Protecting your or your client’s small business against a pending recession might seem like an overwhelming or even impossible task, but it is an important step that every adviser and entrepreneur must think about.
Saving for the future is not just an abstract idea; it should be a goal that a business strives for throughout the year. By utilizing lean and agile principles, you can ensure that your company is doing everything possible to reduce costs and run at maximum efficiency, affecting more than just your financial statements.
As a business owner with more than a little experience in business efficiencies, here are some tips on how to recession-proof your business.
Create a solid plan
Every small-business owner knows the importance of keeping costs in line, but few create a plan solely for ensuring that wasteful practices are eliminated. This is the basis of a lean and agile framework: Cutting costs by anticipating your business’s needs. It all comes down to solid planning, including options for a business structure to ensure that you’re utilizing every possible benefit.
For instance, if you have just started your business and are operating as a sole proprietor, you might want to change to an LLC (or possibly C or S corporation) because another form of entity might provide more advantages in the form of legal or tax benefits. This is another important aspect of the lean and agile methodology: Constantly assessing and re-evaluating your processes to ensure that they are as streamlined as possible. Periodically reviewing the form of business can be valuable in the planning process.
It is also important, of course, that your plan includes a budget so you can keep your finances on track. You do not want your expenses to outweigh your income if you want your business to last. Keeping track of your finances along the way will allow you to pivot in ways that will make your business sustainable, instead of finding out after it is too late that your business is going under. A budget will let you know what is going right—and what is wrong—and can assist with controlling costs to run more efficiently.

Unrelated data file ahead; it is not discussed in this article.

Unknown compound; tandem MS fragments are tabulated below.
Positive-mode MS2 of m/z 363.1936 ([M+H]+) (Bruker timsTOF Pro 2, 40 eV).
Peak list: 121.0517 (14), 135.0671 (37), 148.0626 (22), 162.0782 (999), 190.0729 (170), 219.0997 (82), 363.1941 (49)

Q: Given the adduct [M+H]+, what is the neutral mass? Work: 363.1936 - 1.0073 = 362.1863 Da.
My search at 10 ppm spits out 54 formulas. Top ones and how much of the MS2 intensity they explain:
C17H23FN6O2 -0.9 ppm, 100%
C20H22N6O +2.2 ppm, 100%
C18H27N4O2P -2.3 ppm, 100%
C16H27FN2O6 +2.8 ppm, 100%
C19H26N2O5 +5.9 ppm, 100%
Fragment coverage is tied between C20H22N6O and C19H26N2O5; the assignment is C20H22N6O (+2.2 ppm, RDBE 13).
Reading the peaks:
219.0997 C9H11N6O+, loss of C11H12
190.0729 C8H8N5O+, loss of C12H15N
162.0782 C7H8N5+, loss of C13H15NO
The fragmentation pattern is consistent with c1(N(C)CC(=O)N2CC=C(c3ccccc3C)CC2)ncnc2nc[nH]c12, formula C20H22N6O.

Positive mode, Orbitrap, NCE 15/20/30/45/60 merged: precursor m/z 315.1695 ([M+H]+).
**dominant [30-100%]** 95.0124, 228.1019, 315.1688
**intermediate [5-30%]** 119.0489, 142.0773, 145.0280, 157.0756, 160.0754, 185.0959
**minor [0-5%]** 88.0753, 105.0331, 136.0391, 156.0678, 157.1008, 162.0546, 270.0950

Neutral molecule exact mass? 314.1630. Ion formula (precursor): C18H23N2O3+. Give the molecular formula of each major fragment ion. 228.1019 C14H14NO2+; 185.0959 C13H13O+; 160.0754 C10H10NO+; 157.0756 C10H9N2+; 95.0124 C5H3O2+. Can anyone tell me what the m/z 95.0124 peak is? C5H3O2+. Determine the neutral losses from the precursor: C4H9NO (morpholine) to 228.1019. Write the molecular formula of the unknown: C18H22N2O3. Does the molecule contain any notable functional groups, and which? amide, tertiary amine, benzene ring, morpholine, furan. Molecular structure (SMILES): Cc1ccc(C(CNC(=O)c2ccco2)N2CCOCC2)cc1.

“Exception reporting” is a helpful management tool that is budget based, where focus is placed only on what is significantly out of line for actuals vs. budget items. With exception reporting, the business owner can make corrections when needed, either to the way that the business is operating or to the budgets.
Be flexible with your plan
Although creating and using a business plan is essential, you must also be willing to adjust it when needed. It is impossible to plan for every scenario, especially where the economy is concerned, which is why starting with a strong business plan and adjusting as you go is advisable.
For potential recession planning, be sure to identify whether there are government aid programs. Change is the only certainty in any business, and this is clearly the case in a recessionary environment. The ability to plan, prepare and adapt to changing situations will be important for the success of the business, as well as its ultimate survival.